The effects of peer collaboration on the social reasoning skills of aggressive boys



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Texas Tech University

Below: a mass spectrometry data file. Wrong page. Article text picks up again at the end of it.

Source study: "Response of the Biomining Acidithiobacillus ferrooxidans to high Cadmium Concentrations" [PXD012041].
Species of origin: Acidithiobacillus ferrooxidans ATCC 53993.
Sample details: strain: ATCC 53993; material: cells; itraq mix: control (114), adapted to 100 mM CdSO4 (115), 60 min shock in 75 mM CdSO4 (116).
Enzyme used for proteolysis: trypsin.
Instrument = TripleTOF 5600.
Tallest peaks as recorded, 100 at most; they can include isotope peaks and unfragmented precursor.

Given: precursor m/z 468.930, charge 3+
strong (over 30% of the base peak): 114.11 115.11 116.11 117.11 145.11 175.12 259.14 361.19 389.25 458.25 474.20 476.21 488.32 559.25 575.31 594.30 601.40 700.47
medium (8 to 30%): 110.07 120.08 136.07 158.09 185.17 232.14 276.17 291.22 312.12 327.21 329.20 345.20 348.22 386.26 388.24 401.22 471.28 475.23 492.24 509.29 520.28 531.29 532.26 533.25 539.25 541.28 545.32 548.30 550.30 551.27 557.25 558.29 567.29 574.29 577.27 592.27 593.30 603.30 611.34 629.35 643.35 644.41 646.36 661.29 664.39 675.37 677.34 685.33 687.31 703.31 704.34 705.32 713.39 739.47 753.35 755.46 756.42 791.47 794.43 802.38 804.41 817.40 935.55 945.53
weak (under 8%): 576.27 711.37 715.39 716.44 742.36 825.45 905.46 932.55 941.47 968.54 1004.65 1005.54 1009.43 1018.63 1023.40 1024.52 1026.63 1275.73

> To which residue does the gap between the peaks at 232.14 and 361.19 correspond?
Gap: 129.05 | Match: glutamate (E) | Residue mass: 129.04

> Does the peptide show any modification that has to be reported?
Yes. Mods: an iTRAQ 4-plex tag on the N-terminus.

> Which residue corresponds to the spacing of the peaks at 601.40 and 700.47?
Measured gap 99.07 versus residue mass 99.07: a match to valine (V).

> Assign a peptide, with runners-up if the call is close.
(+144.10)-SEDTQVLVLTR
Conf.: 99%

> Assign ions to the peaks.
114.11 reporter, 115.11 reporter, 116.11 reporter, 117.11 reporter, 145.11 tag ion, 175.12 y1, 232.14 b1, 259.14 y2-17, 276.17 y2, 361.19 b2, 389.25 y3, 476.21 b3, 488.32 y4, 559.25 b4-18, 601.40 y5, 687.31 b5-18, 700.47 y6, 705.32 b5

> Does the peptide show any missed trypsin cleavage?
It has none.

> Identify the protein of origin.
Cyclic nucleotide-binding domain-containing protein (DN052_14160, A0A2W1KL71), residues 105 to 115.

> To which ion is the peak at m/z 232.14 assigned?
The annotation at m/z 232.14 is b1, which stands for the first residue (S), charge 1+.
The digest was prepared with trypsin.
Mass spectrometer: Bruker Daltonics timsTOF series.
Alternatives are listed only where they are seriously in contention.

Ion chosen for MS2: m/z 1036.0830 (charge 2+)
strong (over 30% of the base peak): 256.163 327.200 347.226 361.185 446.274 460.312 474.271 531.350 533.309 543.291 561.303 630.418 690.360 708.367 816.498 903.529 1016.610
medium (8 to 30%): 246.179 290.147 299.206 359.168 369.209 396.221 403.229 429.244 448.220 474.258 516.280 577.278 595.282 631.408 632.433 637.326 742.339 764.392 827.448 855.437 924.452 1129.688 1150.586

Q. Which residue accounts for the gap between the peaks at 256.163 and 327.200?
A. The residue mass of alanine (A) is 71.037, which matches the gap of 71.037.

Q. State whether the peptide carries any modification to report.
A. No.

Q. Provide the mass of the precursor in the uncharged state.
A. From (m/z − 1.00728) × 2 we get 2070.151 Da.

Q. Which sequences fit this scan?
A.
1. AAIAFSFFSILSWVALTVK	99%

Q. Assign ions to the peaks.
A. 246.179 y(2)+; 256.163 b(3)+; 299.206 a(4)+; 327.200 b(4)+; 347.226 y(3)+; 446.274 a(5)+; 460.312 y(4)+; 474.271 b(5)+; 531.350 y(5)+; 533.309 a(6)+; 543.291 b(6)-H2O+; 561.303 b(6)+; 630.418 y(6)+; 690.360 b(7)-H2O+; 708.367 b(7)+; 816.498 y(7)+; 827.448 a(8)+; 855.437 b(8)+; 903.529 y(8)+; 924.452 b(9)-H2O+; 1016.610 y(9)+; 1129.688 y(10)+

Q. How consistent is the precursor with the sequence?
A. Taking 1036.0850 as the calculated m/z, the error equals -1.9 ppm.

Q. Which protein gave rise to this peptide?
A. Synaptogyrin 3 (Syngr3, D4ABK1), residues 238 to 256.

This study investigated the effect of peer collaboration on the social reasoning skills of 4th, 5th, and 6th grade overtly aggressive boys in the context of hypothetical instrumental and relational conflict situations. Overtly aggressive and average, nonaggressive boys were identified through a peer nomination measure. Two experimental groups were formed consisting of overtly aggressive/average dyads and average/average dyads. A pretest-posttest design was implemented to examine the effects of peer collaboration on the social reasoning skills of participants in these two experimental groups. Social reasoning skills were assessed with the Interpersonal Negotiations Strategies (INS) Interview (Yeates, Schultz, & Selman, 1990). The participants' social goals and self-efficacy beliefs were assessed after each experimental session (pretest, collaboration, post-test). Both experimental groups produced improved INS scores in the context of relational peer conflict during the collaboration session. However, their improvements were not maintained through the posttest session. In contrast, neither dyad benefited from collaboration in the context of instrumental peer conflict. Examination of the relationship between social goals and INS scores revealed mixed findings, and the overtly aggressive boys and their average partners did not significantly differ in their endorsements on these measures. Both overtly aggressive boys and average boys strongly endorsed friendship and affiliation goals, and both groups of boys indicated that they would be good at accomplishing these goals. The implications of this study and directions for future research are discussed.